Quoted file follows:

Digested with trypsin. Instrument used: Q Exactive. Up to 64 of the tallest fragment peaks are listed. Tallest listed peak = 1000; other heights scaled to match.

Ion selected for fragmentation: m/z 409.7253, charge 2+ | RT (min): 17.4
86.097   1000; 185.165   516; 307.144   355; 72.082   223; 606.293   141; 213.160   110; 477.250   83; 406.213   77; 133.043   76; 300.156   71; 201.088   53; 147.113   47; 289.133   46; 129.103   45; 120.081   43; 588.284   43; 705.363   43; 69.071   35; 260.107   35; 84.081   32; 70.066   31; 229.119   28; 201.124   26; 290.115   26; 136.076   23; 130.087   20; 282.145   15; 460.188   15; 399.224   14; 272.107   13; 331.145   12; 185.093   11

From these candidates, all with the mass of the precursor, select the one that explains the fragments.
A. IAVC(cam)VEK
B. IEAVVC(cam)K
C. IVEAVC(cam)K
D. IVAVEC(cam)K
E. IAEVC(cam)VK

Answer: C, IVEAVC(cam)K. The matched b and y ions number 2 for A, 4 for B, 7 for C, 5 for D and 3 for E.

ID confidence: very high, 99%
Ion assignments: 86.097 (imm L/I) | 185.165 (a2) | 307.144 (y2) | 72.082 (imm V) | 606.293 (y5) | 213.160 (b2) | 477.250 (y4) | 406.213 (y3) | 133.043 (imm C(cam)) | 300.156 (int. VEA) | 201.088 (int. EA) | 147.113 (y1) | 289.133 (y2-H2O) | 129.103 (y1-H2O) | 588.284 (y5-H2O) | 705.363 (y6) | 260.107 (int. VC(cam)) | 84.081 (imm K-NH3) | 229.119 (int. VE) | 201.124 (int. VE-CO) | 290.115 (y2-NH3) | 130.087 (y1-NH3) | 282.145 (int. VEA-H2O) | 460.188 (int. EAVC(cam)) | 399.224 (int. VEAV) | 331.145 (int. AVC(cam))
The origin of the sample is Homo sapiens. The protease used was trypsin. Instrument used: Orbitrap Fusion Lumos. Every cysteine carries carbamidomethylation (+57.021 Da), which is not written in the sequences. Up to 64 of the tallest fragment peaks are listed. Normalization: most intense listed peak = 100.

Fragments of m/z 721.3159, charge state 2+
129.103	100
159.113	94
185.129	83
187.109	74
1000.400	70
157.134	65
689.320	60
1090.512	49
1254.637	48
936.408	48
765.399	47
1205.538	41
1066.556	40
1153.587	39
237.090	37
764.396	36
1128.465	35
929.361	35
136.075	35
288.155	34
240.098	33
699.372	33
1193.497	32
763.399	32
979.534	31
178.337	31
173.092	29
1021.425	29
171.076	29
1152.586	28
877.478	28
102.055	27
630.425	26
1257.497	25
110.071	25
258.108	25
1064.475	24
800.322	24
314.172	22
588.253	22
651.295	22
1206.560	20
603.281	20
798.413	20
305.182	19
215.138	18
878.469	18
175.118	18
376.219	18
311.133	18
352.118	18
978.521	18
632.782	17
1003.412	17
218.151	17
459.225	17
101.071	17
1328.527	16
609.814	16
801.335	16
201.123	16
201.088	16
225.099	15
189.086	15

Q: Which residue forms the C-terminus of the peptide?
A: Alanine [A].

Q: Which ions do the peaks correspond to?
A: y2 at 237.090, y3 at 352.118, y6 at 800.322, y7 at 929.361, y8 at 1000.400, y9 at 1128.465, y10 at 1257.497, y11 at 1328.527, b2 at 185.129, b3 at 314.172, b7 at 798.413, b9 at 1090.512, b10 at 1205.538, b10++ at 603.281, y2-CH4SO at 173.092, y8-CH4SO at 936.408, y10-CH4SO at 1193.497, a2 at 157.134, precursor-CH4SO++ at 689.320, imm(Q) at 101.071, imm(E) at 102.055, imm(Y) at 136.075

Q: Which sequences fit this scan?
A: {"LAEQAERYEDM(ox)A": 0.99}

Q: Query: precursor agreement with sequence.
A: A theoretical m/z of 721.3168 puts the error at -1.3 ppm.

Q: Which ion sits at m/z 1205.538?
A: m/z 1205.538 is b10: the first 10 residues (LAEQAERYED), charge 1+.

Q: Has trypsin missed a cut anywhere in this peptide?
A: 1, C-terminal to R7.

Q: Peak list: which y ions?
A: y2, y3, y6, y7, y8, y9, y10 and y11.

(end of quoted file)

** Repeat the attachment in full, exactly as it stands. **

Digested with trypsin. Instrument used: Q Exactive. Up to 64 of the tallest fragment peaks are listed. Tallest listed peak = 1000; other heights scaled to match.

Ion selected for fragmentation: m/z 409.7253, charge 2+ | RT (min): 17.4
86.097   1000; 185.165   516; 307.144   355; 72.082   223; 606.293   141; 213.160   110; 477.250   83; 406.213   77; 133.043   76; 300.156   71; 201.088   53; 147.113   47; 289.133   46; 129.103   45; 120.081   43; 588.284   43; 705.363   43; 69.071   35; 260.107   35; 84.081   32; 70.066   31; 229.119   28; 201.124   26; 290.115   26; 136.076   23; 130.087   20; 282.145   15; 460.188   15; 399.224   14; 272.107   13; 331.145   12; 185.093   11

From these candidates, all with the mass of the precursor, select the one that explains the fragments.
A. IAVC(cam)VEK
B. IEAVVC(cam)K
C. IVEAVC(cam)K
D. IVAVEC(cam)K
E. IAEVC(cam)VK

Answer: C, IVEAVC(cam)K. The matched b and y ions number 2 for A, 4 for B, 7 for C, 5 for D and 3 for E.

ID confidence: very high, 99%
Ion assignments: 86.097 (imm L/I) | 185.165 (a2) | 307.144 (y2) | 72.082 (imm V) | 606.293 (y5) | 213.160 (b2) | 477.250 (y4) | 406.213 (y3) | 133.043 (imm C(cam)) | 300.156 (int. VEA) | 201.088 (int. EA) | 147.113 (y1) | 289.133 (y2-H2O) | 129.103 (y1-H2O) | 588.284 (y5-H2O) | 705.363 (y6) | 260.107 (int. VC(cam)) | 84.081 (imm K-NH3) | 229.119 (int. VE) | 201.124 (int. VE-CO) | 290.115 (y2-NH3) | 130.087 (y1-NH3) | 282.145 (int. VEA-H2O) | 460.188 (int. EAVC(cam)) | 399.224 (int. VEAV) | 331.145 (int. AVC(cam))
The origin of the sample is Homo sapiens. The protease used was trypsin. Instrument used: Orbitrap Fusion Lumos. Every cysteine carries carbamidomethylation (+57.021 Da), which is not written in the sequences. Up to 64 of the tallest fragment peaks are listed. Normalization: most intense listed peak = 100.

Fragments of m/z 721.3159, charge state 2+
129.103	100
159.113	94
185.129	83
187.109	74
1000.400	70
157.134	65
689.320	60
1090.512	49
1254.637	48
936.408	48
765.399	47
1205.538	41
1066.556	40
1153.587	39
237.090	37
764.396	36
1128.465	35
929.361	35
136.075	35
288.155	34
240.098	33
699.372	33
1193.497	32
763.399	32
979.534	31
178.337	31
173.092	29
1021.425	29
171.076	29
1152.586	28
877.478	28
102.055	27
630.425	26
1257.497	25
110.071	25
258.108	25
1064.475	24
800.322	24
314.172	22
588.253	22
651.295	22
1206.560	20
603.281	20
798.413	20
305.182	19
215.138	18
878.469	18
175.118	18
376.219	18
311.133	18
352.118	18
978.521	18
632.782	17
1003.412	17
218.151	17
459.225	17
101.071	17
1328.527	16
609.814	16
801.335	16
201.123	16
201.088	16
225.099	15
189.086	15

Q: Which residue forms the C-terminus of the peptide?
A: Alanine [A].

Q: Which ions do the peaks correspond to?
A: y2 at 237.090, y3 at 352.118, y6 at 800.322, y7 at 929.361, y8 at 1000.400, y9 at 1128.465, y10 at 1257.497, y11 at 1328.527, b2 at 185.129, b3 at 314.172, b7 at 798.413, b9 at 1090.512, b10 at 1205.538, b10++ at 603.281, y2-CH4SO at 173.092, y8-CH4SO at 936.408, y10-CH4SO at 1193.497, a2 at 157.134, precursor-CH4SO++ at 689.320, imm(Q) at 101.071, imm(E) at 102.055, imm(Y) at 136.075

Q: Which sequences fit this scan?
A: {"LAEQAERYEDM(ox)A": 0.99}

Q: Query: precursor agreement with sequence.
A: A theoretical m/z of 721.3168 puts the error at -1.3 ppm.

Q: Which ion sits at m/z 1205.538?
A: m/z 1205.538 is b10: the first 10 residues (LAEQAERYED), charge 1+.

Q: Has trypsin missed a cut anywhere in this peptide?
A: 1, C-terminal to R7.

Q: Peak list: which y ions?
A: y2, y3, y6, y7, y8, y9, y10 and y11.